Web citations

Clifford Wetmore Clifford.M.Wetmore-1 at TC.UMN.EDU
Wed Sep 17 18:13:57 CDT 1997

    There is a major problem that has been developing in monographic
studies. The editors of jounals will not let us cite many specimens seen. In
a recent case I was told I could cite only two specimens per state in common
species. To me the list of cited specimens is over half of the value of a
monograph! I can look at the cited specimens and check the herbarium for
dupicates so I know what the monographer means. I have often had project
contracts the required searching the literature for species records of
lichens in National Parks, states, counties, etc. Recent abbreviated
citations lists don't help much in any of these. One monographer doesn't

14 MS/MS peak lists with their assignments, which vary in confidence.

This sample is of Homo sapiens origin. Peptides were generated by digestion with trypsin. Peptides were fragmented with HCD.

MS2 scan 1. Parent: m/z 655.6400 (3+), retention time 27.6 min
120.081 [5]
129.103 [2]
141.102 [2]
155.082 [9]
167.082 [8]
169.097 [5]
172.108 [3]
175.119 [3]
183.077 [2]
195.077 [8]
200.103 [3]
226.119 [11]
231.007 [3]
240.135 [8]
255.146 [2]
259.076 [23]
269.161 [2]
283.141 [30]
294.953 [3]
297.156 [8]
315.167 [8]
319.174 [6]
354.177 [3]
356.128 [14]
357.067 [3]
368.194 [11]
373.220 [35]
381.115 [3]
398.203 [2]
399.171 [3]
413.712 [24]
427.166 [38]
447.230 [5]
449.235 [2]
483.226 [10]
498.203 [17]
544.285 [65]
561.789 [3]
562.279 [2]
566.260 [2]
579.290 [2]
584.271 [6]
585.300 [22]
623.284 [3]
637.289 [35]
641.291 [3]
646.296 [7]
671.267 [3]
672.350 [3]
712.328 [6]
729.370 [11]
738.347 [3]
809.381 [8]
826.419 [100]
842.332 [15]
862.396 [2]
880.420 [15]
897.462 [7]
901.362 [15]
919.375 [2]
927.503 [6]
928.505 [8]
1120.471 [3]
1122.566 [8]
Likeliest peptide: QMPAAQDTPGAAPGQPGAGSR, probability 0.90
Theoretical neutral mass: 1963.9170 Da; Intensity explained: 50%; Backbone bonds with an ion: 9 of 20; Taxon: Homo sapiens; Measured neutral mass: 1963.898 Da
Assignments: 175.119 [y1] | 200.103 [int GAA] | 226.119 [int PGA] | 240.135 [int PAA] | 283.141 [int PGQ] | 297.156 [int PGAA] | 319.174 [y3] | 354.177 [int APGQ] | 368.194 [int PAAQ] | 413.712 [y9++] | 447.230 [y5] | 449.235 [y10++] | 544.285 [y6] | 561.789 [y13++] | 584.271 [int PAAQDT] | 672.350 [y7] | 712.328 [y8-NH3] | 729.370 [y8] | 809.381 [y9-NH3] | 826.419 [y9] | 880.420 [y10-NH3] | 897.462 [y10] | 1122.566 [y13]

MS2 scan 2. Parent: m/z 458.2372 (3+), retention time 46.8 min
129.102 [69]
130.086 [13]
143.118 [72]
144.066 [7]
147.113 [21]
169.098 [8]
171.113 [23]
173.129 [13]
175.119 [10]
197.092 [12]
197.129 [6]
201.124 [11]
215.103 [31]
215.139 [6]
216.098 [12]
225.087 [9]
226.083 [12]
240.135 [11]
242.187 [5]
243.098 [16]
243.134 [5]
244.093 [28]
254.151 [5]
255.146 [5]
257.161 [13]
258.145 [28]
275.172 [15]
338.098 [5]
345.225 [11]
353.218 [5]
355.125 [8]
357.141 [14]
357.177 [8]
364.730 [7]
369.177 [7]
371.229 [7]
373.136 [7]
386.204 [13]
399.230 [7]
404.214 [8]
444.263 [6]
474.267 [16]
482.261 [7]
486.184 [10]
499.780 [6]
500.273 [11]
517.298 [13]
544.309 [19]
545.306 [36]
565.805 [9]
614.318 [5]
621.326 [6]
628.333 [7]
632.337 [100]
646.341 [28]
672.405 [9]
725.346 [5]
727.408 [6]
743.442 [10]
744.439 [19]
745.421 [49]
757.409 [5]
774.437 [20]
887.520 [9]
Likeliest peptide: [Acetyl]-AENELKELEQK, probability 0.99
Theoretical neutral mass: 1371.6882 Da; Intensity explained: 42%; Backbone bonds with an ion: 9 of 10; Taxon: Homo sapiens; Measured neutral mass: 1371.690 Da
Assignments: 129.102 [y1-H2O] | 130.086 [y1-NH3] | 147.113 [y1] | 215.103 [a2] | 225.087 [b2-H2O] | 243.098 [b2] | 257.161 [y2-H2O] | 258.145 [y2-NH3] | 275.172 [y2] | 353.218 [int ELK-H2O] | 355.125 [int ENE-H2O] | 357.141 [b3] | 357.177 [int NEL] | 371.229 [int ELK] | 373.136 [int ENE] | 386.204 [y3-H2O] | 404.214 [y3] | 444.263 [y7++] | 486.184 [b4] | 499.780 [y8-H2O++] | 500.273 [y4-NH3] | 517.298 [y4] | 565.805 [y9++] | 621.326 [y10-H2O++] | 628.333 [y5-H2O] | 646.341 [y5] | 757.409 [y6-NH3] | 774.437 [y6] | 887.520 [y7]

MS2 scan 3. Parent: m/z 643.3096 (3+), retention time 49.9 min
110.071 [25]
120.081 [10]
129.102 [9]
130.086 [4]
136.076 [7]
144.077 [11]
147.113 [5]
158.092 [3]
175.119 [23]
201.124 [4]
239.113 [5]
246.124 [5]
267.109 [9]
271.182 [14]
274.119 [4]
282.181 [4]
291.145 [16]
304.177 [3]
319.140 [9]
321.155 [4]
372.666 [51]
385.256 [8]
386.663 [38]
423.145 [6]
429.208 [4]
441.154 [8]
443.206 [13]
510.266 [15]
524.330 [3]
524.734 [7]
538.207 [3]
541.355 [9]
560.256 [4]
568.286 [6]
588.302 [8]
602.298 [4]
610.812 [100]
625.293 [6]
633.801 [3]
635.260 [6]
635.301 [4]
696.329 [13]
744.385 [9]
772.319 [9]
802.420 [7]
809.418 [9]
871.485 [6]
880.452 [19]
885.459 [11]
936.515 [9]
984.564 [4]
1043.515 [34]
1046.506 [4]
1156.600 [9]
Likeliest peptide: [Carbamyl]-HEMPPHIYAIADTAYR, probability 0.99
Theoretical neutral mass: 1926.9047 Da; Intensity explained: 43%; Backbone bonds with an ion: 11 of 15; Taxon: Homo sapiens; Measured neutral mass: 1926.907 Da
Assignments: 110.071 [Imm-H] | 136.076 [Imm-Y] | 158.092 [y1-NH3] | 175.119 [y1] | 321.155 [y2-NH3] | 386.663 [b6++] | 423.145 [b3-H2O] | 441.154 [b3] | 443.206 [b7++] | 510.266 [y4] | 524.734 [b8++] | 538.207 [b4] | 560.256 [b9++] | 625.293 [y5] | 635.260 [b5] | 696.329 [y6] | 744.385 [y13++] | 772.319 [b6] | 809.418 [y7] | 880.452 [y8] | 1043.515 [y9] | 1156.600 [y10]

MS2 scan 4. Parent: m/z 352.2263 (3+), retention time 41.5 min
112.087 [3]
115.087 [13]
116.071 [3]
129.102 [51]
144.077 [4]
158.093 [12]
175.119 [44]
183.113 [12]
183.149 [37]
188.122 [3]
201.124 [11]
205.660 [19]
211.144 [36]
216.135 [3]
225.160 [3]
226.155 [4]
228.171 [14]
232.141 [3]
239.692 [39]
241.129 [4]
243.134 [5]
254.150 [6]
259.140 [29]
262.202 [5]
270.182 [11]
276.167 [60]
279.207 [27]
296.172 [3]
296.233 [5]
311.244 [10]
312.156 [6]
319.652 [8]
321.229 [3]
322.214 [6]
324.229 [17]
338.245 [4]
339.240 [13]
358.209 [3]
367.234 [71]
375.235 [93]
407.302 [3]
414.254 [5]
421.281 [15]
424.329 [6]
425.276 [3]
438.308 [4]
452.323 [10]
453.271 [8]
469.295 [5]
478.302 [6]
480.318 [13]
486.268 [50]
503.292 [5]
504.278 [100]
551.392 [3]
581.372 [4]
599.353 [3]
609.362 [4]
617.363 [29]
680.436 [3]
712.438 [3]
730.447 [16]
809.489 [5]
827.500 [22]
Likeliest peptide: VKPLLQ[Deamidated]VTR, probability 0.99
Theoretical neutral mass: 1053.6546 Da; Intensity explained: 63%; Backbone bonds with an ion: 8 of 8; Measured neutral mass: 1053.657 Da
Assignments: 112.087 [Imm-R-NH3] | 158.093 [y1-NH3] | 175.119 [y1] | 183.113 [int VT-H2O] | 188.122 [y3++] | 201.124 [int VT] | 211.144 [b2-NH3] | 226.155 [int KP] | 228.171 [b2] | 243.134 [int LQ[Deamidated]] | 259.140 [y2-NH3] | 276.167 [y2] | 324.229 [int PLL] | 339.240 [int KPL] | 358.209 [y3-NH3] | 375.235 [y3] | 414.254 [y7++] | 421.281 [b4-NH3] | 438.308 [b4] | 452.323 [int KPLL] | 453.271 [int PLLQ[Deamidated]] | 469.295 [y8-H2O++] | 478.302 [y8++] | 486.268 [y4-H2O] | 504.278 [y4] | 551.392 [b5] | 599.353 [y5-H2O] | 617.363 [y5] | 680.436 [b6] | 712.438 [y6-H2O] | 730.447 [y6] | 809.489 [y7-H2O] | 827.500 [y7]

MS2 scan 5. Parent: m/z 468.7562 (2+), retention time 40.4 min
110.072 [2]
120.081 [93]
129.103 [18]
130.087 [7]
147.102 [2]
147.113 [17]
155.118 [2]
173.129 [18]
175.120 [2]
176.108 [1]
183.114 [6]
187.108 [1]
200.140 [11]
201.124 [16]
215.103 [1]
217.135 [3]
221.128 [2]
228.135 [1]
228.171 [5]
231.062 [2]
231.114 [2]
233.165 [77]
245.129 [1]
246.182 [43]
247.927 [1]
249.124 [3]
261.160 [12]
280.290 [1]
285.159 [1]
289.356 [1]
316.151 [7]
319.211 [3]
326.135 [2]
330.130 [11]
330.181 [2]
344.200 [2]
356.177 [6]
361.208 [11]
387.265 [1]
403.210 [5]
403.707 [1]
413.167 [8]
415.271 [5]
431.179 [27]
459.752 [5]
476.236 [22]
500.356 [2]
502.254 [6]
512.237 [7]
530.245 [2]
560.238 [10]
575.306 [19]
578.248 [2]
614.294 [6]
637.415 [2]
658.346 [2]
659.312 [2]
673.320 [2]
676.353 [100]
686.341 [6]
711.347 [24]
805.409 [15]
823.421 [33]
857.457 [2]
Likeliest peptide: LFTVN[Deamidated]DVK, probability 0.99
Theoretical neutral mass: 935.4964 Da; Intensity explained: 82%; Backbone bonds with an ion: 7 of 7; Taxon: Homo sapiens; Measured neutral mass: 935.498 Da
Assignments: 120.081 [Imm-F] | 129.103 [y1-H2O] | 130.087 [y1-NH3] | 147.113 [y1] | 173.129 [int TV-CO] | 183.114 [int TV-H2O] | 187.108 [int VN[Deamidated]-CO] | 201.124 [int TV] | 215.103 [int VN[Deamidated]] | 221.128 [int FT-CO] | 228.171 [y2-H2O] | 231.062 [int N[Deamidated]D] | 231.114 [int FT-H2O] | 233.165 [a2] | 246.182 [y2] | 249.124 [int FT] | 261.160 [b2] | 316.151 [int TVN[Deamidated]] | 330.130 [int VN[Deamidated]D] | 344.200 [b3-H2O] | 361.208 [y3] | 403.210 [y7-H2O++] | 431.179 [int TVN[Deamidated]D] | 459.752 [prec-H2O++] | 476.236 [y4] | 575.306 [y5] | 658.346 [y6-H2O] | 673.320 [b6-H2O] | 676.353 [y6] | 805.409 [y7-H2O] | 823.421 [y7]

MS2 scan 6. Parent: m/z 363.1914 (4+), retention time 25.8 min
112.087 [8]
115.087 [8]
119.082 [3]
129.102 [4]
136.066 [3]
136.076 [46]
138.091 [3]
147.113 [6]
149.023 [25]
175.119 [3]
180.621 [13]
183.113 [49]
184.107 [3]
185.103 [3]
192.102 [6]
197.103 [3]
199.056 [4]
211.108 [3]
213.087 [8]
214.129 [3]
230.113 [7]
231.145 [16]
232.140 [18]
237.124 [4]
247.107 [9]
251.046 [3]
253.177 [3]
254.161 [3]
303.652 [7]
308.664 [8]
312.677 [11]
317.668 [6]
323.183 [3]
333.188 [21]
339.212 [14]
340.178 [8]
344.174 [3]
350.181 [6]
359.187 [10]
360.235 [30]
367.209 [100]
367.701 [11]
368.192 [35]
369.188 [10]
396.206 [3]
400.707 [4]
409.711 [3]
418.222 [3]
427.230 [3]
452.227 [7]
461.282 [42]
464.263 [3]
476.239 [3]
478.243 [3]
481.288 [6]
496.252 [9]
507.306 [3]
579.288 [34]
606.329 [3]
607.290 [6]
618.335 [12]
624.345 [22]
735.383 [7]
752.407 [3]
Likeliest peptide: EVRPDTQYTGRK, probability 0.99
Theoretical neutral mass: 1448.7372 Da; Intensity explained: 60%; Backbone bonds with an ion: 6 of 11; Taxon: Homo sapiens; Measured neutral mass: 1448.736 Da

borrow any material and only cites his own collections.
     Now, I can put data bases or list of all speciemns seen on the Web but
how does anyone ever cite a Web page? Is it a valid citation? If I look at
someone's Web page and see that they have recorded these X species from X
park, can I cite the page or do I just have to ignore that valuable
information? The citations can be made available on the Web but why do it if
noone can use it and cite it?  Any suggestions?

Cliff Wetmore
Curator of Cryptogams
Univ. of Minnesota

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